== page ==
Royal Holloway has a lead role in world's first centre to address wildfire challenges from a global perspective.
With £10m funding to support the centre for ten years, the Leverhulme Centre for Wildfires, Environmental and Society, involving Royal Holloway, Imperial College London, King’s College London, and the University of Reading, seeks to better understand the science and impact of wildfires.
The launch of the Centre in November 2019 marks the beginning of new integrated approach to global wildfire research that brings together physical and social scientists. It aims to bring about a step-change in our understanding of wildfires, including the dynamics shaping fire, ways to better quantify and forecast incidences, local impacts and how societies can live sustainably with them.
The Centre’s new Director is Imperial’s Professor Colin Prentice and Associate Director from Royal Holloway is Jay Mistry, Professor of Environmental Geography from the Department of Geography.
Professor Jay Mistry said: “The Leverhulme Centre for Wildfires, Environment and Society will be unique in its transdisciplinary approach to wildfire science, guided by new data, tools and models.
“Humans, and their role in driving and shaping fire across the globe, will be central to our work, and I’m very excited to be leading cutting-edge research that will better prepare future generations to live sustainably with fire.”
Listen to a podcast with Professor Jay Mistry about the role of cultural fire in Brazil and Venezuela, indigenous lead fire programs, and the challenges with colonial governments and how we can start to shift the conversation: Good Fire Podcast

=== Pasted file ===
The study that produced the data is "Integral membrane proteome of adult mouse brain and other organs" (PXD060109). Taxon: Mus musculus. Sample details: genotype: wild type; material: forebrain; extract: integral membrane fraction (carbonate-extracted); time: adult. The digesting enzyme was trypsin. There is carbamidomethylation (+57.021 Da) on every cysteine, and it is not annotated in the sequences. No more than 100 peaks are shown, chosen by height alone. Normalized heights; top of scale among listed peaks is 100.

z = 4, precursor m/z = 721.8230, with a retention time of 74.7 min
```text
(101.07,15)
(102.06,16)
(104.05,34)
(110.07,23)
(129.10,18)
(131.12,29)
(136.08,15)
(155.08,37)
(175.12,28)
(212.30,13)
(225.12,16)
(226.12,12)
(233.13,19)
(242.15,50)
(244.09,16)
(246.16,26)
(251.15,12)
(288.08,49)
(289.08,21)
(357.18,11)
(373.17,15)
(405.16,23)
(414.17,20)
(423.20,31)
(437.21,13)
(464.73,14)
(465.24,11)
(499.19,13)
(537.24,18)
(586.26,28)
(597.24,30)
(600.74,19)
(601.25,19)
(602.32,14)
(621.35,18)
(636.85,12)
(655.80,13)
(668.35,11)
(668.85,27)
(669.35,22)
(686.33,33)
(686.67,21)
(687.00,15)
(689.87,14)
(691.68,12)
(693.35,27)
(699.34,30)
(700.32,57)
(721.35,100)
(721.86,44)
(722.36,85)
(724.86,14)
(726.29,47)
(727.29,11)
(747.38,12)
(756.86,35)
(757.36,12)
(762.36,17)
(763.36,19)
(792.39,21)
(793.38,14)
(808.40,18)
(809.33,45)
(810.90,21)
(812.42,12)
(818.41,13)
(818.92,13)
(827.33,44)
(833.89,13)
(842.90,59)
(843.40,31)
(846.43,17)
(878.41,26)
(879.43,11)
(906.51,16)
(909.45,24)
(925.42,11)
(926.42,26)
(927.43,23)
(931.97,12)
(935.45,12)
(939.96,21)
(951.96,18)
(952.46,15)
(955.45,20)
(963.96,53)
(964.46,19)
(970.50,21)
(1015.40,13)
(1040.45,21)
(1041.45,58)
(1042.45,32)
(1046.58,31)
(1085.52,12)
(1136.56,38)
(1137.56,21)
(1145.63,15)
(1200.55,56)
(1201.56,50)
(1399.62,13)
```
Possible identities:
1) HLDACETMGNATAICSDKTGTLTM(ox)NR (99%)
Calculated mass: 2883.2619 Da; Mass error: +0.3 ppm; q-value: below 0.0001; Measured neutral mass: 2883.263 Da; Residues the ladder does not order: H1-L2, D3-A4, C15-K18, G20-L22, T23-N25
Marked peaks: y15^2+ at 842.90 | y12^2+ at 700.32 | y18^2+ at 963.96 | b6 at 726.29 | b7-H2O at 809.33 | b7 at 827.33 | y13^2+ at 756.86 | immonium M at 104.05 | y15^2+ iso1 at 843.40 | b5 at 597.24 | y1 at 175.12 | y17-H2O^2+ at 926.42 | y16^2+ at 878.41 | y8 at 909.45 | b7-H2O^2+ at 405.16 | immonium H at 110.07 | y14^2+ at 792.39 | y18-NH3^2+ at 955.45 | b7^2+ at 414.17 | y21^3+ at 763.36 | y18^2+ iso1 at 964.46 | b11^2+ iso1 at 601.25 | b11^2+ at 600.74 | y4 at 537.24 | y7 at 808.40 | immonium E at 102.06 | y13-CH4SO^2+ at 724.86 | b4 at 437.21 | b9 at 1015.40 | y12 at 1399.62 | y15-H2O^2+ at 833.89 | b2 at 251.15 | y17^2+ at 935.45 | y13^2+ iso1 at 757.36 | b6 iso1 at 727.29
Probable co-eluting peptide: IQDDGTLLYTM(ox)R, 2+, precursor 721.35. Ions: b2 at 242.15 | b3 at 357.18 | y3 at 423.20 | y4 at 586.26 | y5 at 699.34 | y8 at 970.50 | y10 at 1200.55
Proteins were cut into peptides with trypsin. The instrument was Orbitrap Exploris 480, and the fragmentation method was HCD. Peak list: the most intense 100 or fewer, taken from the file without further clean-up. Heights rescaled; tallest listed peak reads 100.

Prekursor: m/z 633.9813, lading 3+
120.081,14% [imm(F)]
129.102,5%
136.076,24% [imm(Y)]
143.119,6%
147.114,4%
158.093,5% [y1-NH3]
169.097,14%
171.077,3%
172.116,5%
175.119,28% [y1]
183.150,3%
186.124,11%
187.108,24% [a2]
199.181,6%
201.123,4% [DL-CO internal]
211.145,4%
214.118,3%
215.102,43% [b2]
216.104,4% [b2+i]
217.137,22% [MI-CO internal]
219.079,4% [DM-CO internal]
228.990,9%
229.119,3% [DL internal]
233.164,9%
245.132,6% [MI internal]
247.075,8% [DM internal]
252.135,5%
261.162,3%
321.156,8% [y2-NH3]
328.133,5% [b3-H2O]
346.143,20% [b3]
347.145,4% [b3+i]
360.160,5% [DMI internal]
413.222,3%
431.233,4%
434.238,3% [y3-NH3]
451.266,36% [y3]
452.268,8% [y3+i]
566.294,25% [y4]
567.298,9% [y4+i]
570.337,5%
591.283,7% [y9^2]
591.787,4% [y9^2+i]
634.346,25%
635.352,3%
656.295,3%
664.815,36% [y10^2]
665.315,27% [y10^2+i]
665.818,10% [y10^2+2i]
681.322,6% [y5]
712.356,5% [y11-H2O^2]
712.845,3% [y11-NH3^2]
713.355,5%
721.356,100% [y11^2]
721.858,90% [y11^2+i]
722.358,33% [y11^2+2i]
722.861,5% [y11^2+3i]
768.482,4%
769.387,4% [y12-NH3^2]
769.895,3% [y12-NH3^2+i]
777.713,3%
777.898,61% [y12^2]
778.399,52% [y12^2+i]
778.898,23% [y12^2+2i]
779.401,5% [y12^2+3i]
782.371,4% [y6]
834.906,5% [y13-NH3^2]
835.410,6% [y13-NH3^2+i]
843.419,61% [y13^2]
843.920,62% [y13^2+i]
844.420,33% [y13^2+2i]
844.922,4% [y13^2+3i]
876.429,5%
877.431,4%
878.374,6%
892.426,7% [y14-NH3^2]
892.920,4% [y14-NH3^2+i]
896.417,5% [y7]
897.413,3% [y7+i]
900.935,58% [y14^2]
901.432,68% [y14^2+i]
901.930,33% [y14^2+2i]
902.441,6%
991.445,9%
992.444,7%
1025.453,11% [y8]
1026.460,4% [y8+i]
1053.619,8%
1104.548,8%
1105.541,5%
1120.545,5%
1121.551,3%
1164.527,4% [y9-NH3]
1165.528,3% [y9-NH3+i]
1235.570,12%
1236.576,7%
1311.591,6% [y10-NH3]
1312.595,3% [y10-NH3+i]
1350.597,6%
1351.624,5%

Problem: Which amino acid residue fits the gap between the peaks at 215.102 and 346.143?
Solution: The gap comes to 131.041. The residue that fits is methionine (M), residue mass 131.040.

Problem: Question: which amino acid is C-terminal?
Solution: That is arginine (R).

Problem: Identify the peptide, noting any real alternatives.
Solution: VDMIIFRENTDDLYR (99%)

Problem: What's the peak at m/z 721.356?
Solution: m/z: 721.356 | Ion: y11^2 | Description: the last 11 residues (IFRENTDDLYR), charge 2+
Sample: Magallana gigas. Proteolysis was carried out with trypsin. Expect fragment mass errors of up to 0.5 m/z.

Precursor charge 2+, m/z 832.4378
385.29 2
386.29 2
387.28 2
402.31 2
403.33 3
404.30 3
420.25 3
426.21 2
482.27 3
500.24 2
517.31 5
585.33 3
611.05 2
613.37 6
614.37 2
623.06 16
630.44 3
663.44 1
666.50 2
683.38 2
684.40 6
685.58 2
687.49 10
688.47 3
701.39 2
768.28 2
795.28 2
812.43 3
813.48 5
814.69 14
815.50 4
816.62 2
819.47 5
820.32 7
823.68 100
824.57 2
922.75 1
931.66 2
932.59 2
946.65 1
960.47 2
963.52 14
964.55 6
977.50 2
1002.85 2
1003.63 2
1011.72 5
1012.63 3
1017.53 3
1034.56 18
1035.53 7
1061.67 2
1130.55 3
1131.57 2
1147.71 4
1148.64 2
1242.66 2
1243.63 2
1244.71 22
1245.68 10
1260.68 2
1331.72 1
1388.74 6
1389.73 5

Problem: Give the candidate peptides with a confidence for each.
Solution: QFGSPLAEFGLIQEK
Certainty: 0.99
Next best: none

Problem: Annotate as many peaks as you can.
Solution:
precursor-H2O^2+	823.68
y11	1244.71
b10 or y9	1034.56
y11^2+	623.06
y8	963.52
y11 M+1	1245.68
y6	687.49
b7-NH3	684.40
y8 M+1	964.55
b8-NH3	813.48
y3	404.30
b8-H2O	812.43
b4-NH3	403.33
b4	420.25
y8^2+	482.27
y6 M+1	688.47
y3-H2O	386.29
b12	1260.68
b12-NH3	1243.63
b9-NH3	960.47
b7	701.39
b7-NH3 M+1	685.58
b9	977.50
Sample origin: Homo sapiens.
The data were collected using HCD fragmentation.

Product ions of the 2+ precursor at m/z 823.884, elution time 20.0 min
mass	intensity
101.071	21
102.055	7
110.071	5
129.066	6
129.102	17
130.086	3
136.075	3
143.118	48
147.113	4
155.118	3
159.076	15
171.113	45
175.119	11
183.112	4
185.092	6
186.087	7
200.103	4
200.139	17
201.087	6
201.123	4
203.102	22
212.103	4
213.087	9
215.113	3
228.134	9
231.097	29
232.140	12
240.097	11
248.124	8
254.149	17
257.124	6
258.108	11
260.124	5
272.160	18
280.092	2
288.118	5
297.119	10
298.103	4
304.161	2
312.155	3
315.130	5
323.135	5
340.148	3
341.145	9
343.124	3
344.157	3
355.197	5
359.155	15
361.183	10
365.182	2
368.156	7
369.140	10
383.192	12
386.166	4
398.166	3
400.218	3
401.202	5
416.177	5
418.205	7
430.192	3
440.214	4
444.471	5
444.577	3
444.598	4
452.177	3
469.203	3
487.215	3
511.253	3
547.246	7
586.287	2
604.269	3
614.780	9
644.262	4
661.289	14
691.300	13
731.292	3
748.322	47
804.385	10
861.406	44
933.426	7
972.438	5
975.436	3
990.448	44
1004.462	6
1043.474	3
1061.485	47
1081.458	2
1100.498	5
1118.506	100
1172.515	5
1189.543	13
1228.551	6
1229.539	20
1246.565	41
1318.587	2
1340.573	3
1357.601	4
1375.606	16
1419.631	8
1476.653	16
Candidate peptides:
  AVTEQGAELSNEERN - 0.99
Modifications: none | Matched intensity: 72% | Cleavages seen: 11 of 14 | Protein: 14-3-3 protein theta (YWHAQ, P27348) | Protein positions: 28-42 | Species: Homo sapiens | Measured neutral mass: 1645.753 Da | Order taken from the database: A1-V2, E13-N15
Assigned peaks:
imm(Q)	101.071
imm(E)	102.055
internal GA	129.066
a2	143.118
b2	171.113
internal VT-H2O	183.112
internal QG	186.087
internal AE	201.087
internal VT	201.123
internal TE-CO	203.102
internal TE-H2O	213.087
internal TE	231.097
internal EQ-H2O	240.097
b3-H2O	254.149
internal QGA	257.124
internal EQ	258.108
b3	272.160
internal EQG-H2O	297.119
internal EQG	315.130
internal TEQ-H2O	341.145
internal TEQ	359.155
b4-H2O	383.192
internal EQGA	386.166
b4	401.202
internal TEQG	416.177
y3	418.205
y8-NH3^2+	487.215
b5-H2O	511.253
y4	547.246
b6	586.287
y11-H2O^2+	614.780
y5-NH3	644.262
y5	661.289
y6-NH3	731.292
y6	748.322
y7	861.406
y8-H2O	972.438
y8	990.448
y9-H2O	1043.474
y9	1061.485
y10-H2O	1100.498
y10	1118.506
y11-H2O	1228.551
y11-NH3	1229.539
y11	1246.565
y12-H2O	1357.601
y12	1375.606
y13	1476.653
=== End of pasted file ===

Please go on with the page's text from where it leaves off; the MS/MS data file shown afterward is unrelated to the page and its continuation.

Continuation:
More about the Centre for Wildfires, Environment and Society
The Leverhulme Centre for Wildfires, Environment and Society is a game-changer, radically transforming the scientific and practical understanding of wildfire as an intersection of coupled social, ecological and physical processes, and becoming the go-to-place for wildfire research and expertise worldwide. Its aim is for society in the future to understand, predict and manage wildfire far more effectively than today.
The Centre’s day-to-day work will be organised into four Strands focusing on major topics/regions of interest: Fire in the Tropics; Fire in the North; Fire at the Wildland-Urban-Interface; Fire in Global Systems. These will be pursued through interdisciplinary, collaborative and participatory research, from the local to global scales, and by training a large cohort of early career researchers, thus nurturing a new generation of fire scientists.
• Visit the Levehulme Centre for Wildfires, Environmental and Society website